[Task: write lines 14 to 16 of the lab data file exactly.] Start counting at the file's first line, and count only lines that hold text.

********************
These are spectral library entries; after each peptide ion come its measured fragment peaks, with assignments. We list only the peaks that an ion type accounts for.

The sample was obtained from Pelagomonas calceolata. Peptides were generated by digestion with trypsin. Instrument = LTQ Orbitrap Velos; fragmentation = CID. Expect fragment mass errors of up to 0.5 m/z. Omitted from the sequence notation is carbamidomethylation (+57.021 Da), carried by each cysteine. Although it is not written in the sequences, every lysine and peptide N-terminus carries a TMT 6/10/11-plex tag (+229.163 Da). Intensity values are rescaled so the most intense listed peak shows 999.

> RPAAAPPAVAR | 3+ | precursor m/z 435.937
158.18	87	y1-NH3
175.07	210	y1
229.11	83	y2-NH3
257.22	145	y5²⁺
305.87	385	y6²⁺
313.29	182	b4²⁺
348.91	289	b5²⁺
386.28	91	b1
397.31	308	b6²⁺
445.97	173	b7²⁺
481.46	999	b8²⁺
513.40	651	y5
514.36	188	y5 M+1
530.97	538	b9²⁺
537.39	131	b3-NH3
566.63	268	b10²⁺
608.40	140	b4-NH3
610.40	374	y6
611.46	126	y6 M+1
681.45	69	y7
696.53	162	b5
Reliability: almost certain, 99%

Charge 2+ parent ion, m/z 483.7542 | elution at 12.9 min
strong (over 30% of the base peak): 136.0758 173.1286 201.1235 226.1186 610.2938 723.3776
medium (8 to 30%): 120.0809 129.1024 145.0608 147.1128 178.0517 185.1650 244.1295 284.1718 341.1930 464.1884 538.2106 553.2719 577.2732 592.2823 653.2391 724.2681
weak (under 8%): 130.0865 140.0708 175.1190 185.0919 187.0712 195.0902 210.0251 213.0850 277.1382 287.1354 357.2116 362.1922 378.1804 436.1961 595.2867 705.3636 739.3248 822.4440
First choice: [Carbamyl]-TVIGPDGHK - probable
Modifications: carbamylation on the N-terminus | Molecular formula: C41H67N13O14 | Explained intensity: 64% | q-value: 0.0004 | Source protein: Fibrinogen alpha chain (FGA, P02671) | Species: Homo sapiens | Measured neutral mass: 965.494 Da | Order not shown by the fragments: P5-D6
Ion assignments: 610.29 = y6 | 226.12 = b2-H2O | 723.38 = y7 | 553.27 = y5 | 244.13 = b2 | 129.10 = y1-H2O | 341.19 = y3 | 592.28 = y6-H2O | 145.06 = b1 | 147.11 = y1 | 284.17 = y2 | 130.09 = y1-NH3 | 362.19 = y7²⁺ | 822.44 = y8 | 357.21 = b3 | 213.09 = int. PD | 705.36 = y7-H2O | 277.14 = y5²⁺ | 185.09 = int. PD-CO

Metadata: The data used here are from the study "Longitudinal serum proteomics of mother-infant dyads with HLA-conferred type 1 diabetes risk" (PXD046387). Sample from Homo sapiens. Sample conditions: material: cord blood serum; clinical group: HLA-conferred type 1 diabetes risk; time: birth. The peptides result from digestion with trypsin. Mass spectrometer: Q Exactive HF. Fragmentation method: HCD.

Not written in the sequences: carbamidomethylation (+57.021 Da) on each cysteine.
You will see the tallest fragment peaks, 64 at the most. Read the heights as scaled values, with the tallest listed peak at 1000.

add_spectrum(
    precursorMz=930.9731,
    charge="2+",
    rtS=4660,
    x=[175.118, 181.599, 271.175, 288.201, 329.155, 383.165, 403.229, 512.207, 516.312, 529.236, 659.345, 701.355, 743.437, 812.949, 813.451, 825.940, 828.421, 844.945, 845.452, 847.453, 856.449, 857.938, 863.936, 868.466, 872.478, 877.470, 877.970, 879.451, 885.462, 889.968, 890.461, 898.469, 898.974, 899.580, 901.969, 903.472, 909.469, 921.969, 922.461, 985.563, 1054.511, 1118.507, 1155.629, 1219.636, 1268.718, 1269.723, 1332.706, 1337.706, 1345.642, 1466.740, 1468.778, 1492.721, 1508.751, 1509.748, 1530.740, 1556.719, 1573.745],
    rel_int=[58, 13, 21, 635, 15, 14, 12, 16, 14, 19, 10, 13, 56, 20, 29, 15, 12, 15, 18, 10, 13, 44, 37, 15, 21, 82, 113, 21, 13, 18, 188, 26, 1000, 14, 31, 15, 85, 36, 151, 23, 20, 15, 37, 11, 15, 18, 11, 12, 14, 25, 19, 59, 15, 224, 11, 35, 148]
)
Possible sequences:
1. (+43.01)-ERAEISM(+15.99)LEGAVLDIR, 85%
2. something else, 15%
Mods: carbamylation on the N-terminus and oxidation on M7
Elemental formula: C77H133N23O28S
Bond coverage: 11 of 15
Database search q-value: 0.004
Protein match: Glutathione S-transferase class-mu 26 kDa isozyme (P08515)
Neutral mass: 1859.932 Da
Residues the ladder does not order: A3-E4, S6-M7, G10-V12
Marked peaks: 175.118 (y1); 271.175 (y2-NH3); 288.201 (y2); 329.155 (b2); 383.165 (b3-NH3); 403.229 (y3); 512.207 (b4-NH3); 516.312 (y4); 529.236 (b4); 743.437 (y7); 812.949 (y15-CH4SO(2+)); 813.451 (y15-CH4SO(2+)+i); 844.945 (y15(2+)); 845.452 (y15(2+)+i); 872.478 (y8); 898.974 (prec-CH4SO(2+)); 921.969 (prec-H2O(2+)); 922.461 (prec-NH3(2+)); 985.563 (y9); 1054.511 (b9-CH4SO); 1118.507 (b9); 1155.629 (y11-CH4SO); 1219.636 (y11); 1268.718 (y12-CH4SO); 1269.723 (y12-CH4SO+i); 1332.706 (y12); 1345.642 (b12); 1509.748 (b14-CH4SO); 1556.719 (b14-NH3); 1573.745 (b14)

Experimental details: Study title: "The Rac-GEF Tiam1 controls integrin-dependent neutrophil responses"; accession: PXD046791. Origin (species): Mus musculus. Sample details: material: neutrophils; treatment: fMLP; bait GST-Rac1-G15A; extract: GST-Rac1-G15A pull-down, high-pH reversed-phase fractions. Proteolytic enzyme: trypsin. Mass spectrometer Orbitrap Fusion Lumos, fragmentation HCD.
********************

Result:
481.46	999	b8²⁺
513.40	651	y5
514.36	188	y5 M+1